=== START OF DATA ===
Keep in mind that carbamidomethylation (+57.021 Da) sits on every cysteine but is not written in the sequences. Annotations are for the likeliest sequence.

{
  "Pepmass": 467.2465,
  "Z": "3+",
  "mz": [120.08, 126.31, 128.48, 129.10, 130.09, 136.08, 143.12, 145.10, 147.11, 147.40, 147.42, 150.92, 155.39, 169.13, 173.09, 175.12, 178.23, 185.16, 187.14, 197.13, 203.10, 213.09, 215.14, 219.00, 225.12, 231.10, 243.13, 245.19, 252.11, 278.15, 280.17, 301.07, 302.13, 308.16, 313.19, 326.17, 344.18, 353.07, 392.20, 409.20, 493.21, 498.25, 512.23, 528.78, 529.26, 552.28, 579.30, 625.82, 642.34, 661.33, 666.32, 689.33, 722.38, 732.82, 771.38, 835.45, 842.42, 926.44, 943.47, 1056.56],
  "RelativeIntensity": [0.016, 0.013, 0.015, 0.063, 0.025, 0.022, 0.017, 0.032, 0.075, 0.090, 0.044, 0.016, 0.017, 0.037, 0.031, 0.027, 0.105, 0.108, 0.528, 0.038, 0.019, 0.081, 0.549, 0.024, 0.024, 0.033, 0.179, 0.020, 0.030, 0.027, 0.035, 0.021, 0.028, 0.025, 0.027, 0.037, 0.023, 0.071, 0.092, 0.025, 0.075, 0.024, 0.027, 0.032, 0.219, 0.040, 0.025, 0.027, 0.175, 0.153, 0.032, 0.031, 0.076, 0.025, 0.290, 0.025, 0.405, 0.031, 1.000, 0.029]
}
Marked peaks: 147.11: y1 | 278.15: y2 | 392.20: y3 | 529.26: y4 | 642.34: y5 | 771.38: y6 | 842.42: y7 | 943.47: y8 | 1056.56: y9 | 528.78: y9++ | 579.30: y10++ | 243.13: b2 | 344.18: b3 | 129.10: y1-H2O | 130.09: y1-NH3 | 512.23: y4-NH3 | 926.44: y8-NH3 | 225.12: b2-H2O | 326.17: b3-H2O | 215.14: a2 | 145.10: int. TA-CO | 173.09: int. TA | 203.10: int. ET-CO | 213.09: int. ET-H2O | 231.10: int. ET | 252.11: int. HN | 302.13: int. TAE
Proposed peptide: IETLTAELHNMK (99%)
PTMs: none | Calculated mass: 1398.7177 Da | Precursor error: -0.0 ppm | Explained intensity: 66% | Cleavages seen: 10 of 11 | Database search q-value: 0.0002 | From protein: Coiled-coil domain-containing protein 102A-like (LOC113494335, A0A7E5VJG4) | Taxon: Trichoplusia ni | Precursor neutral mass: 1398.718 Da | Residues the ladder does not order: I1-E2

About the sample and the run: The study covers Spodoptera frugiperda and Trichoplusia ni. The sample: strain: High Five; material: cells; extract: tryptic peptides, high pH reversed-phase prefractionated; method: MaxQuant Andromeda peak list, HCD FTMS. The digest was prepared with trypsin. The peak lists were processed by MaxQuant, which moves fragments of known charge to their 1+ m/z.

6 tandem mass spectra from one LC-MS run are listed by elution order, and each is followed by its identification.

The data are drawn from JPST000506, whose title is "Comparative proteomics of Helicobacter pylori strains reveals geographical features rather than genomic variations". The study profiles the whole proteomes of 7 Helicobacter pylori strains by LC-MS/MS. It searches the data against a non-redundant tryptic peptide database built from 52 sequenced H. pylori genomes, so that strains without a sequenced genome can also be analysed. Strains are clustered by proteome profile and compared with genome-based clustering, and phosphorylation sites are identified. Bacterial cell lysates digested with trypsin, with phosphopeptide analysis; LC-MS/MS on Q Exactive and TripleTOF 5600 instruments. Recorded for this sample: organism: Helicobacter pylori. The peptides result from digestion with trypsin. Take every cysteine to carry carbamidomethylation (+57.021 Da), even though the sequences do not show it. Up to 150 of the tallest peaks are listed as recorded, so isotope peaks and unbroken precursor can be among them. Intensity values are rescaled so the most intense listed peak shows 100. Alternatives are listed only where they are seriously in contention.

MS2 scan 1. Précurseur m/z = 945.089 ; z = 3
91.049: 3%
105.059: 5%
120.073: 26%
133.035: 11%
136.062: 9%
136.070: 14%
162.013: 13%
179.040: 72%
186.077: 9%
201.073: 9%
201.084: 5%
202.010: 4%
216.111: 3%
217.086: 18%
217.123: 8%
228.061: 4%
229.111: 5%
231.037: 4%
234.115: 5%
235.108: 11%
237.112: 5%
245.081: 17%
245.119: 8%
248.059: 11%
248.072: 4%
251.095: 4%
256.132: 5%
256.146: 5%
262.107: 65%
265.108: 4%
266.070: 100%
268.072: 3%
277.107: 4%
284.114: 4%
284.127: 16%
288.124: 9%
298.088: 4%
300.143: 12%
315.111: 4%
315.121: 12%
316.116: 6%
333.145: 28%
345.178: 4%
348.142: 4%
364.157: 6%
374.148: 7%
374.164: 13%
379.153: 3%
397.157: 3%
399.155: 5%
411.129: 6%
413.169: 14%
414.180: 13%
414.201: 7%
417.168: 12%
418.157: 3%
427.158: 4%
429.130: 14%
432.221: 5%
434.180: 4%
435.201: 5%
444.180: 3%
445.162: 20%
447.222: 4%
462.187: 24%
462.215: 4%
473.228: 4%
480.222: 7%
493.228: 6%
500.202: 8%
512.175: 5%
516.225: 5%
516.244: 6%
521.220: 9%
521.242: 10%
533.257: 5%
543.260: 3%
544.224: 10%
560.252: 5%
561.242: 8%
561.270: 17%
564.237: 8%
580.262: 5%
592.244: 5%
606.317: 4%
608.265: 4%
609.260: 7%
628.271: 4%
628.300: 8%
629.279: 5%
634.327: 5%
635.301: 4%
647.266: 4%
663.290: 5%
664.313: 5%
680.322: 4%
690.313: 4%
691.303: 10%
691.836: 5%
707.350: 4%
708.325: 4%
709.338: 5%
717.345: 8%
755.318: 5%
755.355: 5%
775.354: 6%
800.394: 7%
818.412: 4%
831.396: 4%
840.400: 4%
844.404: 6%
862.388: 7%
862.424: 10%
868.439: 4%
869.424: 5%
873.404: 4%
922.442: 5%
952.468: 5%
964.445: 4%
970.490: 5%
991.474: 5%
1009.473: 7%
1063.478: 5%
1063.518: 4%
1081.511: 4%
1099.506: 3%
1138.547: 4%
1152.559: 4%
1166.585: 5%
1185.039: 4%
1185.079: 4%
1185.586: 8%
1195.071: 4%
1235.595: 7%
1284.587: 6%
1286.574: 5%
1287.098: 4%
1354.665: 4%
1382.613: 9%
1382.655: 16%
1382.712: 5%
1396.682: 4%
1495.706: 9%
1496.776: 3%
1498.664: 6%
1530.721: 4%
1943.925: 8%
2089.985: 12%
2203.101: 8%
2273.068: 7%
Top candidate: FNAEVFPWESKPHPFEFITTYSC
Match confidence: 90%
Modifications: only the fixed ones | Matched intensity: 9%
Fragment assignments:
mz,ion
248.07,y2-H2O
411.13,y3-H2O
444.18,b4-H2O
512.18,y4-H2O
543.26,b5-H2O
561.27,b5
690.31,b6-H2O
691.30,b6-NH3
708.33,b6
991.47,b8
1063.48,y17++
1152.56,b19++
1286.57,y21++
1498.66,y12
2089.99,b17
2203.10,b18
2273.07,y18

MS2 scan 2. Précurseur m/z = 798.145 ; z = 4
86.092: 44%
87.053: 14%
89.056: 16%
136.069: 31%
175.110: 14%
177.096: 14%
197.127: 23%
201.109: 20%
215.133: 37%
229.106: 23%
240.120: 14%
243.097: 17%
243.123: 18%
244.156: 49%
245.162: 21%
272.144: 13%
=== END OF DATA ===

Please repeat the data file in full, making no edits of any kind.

Keep in mind that carbamidomethylation (+57.021 Da) sits on every cysteine but is not written in the sequences. Annotations are for the likeliest sequence.

{
  "Pepmass": 467.2465,
  "Z": "3+",
  "mz": [120.08, 126.31, 128.48, 129.10, 130.09, 136.08, 143.12, 145.10, 147.11, 147.40, 147.42, 150.92, 155.39, 169.13, 173.09, 175.12, 178.23, 185.16, 187.14, 197.13, 203.10, 213.09, 215.14, 219.00, 225.12, 231.10, 243.13, 245.19, 252.11, 278.15, 280.17, 301.07, 302.13, 308.16, 313.19, 326.17, 344.18, 353.07, 392.20, 409.20, 493.21, 498.25, 512.23, 528.78, 529.26, 552.28, 579.30, 625.82, 642.34, 661.33, 666.32, 689.33, 722.38, 732.82, 771.38, 835.45, 842.42, 926.44, 943.47, 1056.56],
  "RelativeIntensity": [0.016, 0.013, 0.015, 0.063, 0.025, 0.022, 0.017, 0.032, 0.075, 0.090, 0.044, 0.016, 0.017, 0.037, 0.031, 0.027, 0.105, 0.108, 0.528, 0.038, 0.019, 0.081, 0.549, 0.024, 0.024, 0.033, 0.179, 0.020, 0.030, 0.027, 0.035, 0.021, 0.028, 0.025, 0.027, 0.037, 0.023, 0.071, 0.092, 0.025, 0.075, 0.024, 0.027, 0.032, 0.219, 0.040, 0.025, 0.027, 0.175, 0.153, 0.032, 0.031, 0.076, 0.025, 0.290, 0.025, 0.405, 0.031, 1.000, 0.029]
}
Marked peaks: 147.11: y1 | 278.15: y2 | 392.20: y3 | 529.26: y4 | 642.34: y5 | 771.38: y6 | 842.42: y7 | 943.47: y8 | 1056.56: y9 | 528.78: y9++ | 579.30: y10++ | 243.13: b2 | 344.18: b3 | 129.10: y1-H2O | 130.09: y1-NH3 | 512.23: y4-NH3 | 926.44: y8-NH3 | 225.12: b2-H2O | 326.17: b3-H2O | 215.14: a2 | 145.10: int. TA-CO | 173.09: int. TA | 203.10: int. ET-CO | 213.09: int. ET-H2O | 231.10: int. ET | 252.11: int. HN | 302.13: int. TAE
Proposed peptide: IETLTAELHNMK (99%)
PTMs: none | Calculated mass: 1398.7177 Da | Precursor error: -0.0 ppm | Explained intensity: 66% | Cleavages seen: 10 of 11 | Database search q-value: 0.0002 | From protein: Coiled-coil domain-containing protein 102A-like (LOC113494335, A0A7E5VJG4) | Taxon: Trichoplusia ni | Precursor neutral mass: 1398.718 Da | Residues the ladder does not order: I1-E2

About the sample and the run: The study covers Spodoptera frugiperda and Trichoplusia ni. The sample: strain: High Five; material: cells; extract: tryptic peptides, high pH reversed-phase prefractionated; method: MaxQuant Andromeda peak list, HCD FTMS. The digest was prepared with trypsin. The peak lists were processed by MaxQuant, which moves fragments of known charge to their 1+ m/z.

6 tandem mass spectra from one LC-MS run are listed by elution order, and each is followed by its identification.

The data are drawn from JPST000506, whose title is "Comparative proteomics of Helicobacter pylori strains reveals geographical features rather than genomic variations". The study profiles the whole proteomes of 7 Helicobacter pylori strains by LC-MS/MS. It searches the data against a non-redundant tryptic peptide database built from 52 sequenced H. pylori genomes, so that strains without a sequenced genome can also be analysed. Strains are clustered by proteome profile and compared with genome-based clustering, and phosphorylation sites are identified. Bacterial cell lysates digested with trypsin, with phosphopeptide analysis; LC-MS/MS on Q Exactive and TripleTOF 5600 instruments. Recorded for this sample: organism: Helicobacter pylori. The peptides result from digestion with trypsin. Take every cysteine to carry carbamidomethylation (+57.021 Da), even though the sequences do not show it. Up to 150 of the tallest peaks are listed as recorded, so isotope peaks and unbroken precursor can be among them. Intensity values are rescaled so the most intense listed peak shows 100. Alternatives are listed only where they are seriously in contention.

MS2 scan 1. Précurseur m/z = 945.089 ; z = 3
91.049: 3%
105.059: 5%
120.073: 26%
133.035: 11%
136.062: 9%
136.070: 14%
162.013: 13%
179.040: 72%
186.077: 9%
201.073: 9%
201.084: 5%
202.010: 4%
216.111: 3%
217.086: 18%
217.123: 8%
228.061: 4%
229.111: 5%
231.037: 4%
234.115: 5%
235.108: 11%
237.112: 5%
245.081: 17%
245.119: 8%
248.059: 11%
248.072: 4%
251.095: 4%
256.132: 5%
256.146: 5%
262.107: 65%
265.108: 4%
266.070: 100%
268.072: 3%
277.107: 4%
284.114: 4%
284.127: 16%
288.124: 9%
298.088: 4%
300.143: 12%
315.111: 4%
315.121: 12%
316.116: 6%
333.145: 28%
345.178: 4%
348.142: 4%
364.157: 6%
374.148: 7%
374.164: 13%
379.153: 3%
397.157: 3%
399.155: 5%
411.129: 6%
413.169: 14%
414.180: 13%
414.201: 7%
417.168: 12%
418.157: 3%
427.158: 4%
429.130: 14%
432.221: 5%
434.180: 4%
435.201: 5%
444.180: 3%
445.162: 20%
447.222: 4%
462.187: 24%
462.215: 4%
473.228: 4%
480.222: 7%
493.228: 6%
500.202: 8%
512.175: 5%
516.225: 5%
516.244: 6%
521.220: 9%
521.242: 10%
533.257: 5%
543.260: 3%
544.224: 10%
560.252: 5%
561.242: 8%
561.270: 17%
564.237: 8%
580.262: 5%
592.244: 5%
606.317: 4%
608.265: 4%
609.260: 7%
628.271: 4%
628.300: 8%
629.279: 5%
634.327: 5%
635.301: 4%
647.266: 4%
663.290: 5%
664.313: 5%
680.322: 4%
690.313: 4%
691.303: 10%
691.836: 5%
707.350: 4%
708.325: 4%
709.338: 5%
717.345: 8%
755.318: 5%
755.355: 5%
775.354: 6%
800.394: 7%
818.412: 4%
831.396: 4%
840.400: 4%
844.404: 6%
862.388: 7%
862.424: 10%
868.439: 4%
869.424: 5%
873.404: 4%
922.442: 5%
952.468: 5%
964.445: 4%
970.490: 5%
991.474: 5%
1009.473: 7%
1063.478: 5%
1063.518: 4%
1081.511: 4%
1099.506: 3%
1138.547: 4%
1152.559: 4%
1166.585: 5%
1185.039: 4%
1185.079: 4%
1185.586: 8%
1195.071: 4%
1235.595: 7%
1284.587: 6%
1286.574: 5%
1287.098: 4%
1354.665: 4%
1382.613: 9%
1382.655: 16%
1382.712: 5%
1396.682: 4%
1495.706: 9%
1496.776: 3%
1498.664: 6%
1530.721: 4%
1943.925: 8%
2089.985: 12%
2203.101: 8%
2273.068: 7%
Top candidate: FNAEVFPWESKPHPFEFITTYSC
Match confidence: 90%
Modifications: only the fixed ones | Matched intensity: 9%
Fragment assignments:
mz,ion
248.07,y2-H2O
411.13,y3-H2O
444.18,b4-H2O
512.18,y4-H2O
543.26,b5-H2O
561.27,b5
690.31,b6-H2O
691.30,b6-NH3
708.33,b6
991.47,b8
1063.48,y17++
1152.56,b19++
1286.57,y21++
1498.66,y12
2089.99,b17
2203.10,b18
2273.07,y18

MS2 scan 2. Précurseur m/z = 798.145 ; z = 4
86.092: 44%
87.053: 14%
89.056: 16%
136.069: 31%
175.110: 14%
177.096: 14%
197.127: 23%
201.109: 20%
215.133: 37%
229.106: 23%
240.120: 14%
243.097: 17%
243.123: 18%
244.156: 49%
245.162: 21%
272.144: 13%